26th Oct '16 8:09:02 PM PaulA
Is there an issue? Send a Message


* Rictor, after losing his powers during House of M/Decimation, has turned into this. PeterDavid describes him as the "moody former mutant who believes he’s useless and yet keeps happening to save the day." He's saved Siryn from a kidnapper, beaten the Isolationist and Arcade, programmed Danger Room technology to create a very convincing illusion, and helped stop Quicksilver from blowing up any more former mutants.

to:

* Rictor, after losing his powers during House of M/Decimation, has turned into this. PeterDavid Creator/PeterDavid describes him as the "moody former mutant who believes he’s he's useless and yet keeps happening to save the day." He's saved Siryn from a kidnapper, beaten the Isolationist and Arcade, programmed Danger Room technology to create a very convincing illusion, and helped stop Quicksilver from blowing up any more former mutants.
10th Sep '16 3:15:07 AM Morgenthaler
Is there an issue? Send a Message

Added DiffLines:

* ''ComicBook/BlackMoonChronicles'': Murata, unlike most of his allies, does not have any inherent magical powers (Wismerhill, Hellaynnea) or incredibly size and strength (Ghorghor). He's just a very well-trained human {{Samurai}}.
9th Sep '16 4:14:35 AM Tron80
Is there an issue? Send a Message


* The Franchise/{{Batman}} mythos tends to collect these. Most notably, of course, being [[TropeCodifier Batman]] himself. He fills this role when he's required to be in an ensemble. Despite having no inherent superpowers, he's earned a spot in the inner circle of the ''JusticeLeagueOfAmerica'', fighting alongside the likes of {{Superman}} courtesy of a [[TheSmartGuy steel-trap intellect]] combined with a bit of a mean streak that means he can consider plans other members can't, [[TheStrategist and consider them]] ''[[TheStrategist well]]''. Batman has the proven ability to develop the means to disable each of his fellow Leaguers -- proven when those plans were stolen by villains and used to great effect.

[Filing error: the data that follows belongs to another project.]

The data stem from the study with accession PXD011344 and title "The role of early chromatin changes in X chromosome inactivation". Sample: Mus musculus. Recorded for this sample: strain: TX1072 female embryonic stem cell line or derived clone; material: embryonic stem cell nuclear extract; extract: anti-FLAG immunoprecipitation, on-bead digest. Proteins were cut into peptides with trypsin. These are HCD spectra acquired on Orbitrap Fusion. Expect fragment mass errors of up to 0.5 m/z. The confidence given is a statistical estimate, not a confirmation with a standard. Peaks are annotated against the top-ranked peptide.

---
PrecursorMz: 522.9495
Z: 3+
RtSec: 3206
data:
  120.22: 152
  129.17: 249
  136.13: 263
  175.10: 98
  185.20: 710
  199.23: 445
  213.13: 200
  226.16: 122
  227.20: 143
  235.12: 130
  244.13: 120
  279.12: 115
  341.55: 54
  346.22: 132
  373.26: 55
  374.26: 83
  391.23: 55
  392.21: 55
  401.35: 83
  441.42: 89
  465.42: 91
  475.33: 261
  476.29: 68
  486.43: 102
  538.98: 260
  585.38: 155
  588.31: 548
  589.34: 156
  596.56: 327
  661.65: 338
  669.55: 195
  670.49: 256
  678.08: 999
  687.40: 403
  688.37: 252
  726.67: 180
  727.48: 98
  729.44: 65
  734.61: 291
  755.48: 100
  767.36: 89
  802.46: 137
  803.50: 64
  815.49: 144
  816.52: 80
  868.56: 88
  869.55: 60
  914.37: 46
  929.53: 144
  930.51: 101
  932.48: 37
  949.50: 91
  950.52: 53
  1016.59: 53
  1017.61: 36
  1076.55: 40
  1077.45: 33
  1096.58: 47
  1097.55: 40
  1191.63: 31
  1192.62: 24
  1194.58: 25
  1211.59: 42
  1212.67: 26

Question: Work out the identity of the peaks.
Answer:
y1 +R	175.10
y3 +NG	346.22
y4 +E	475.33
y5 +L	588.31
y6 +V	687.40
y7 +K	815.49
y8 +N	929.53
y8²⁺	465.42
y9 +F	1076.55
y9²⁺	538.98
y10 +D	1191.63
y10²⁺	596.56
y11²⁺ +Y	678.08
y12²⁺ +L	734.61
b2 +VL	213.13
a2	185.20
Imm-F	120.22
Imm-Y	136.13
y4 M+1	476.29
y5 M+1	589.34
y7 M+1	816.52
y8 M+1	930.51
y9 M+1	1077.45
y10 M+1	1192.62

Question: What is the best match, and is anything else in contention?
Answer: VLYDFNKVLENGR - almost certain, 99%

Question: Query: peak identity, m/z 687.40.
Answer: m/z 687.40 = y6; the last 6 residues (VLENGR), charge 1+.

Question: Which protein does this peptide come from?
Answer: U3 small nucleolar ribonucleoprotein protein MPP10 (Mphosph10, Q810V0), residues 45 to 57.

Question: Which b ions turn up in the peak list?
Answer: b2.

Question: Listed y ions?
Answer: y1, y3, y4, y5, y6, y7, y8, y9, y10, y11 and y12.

to:

* The Franchise/{{Batman}} mythos tends to collect these. Most notably, of course, being [[TropeCodifier Batman]] himself. He fills this role when he's required to be in an ensemble. Despite having no inherent superpowers, he's earned a spot in the inner circle of the ''JusticeLeagueOfAmerica'', fighting alongside the likes of {{Superman}} Franchise/{{Superman}} courtesy of a [[TheSmartGuy steel-trap intellect]] combined with a bit of a mean streak that means he can consider plans other members can't, [[TheStrategist and consider them]] ''[[TheStrategist well]]''. Batman has the proven ability to develop the means to disable each of his fellow Leaguers -- proven when those plans were stolen by villains and used to great effect.



* Let's not forget the '''''original''''' Nightwing, who was {{Superman}} BroughtDownToNormal. In fact, in every instance Supes has no powers (often from being under a red sun), he shows off his own badassery without needing his powers - one only needs to see the ''WesternAnimation/JusticeLeague'' episode "Hereafter", in which a depowered Superman single-handedly takes over a dire wolf pack, with just a sword, then wears the wolfpack's leader's hide as a ''cloak''.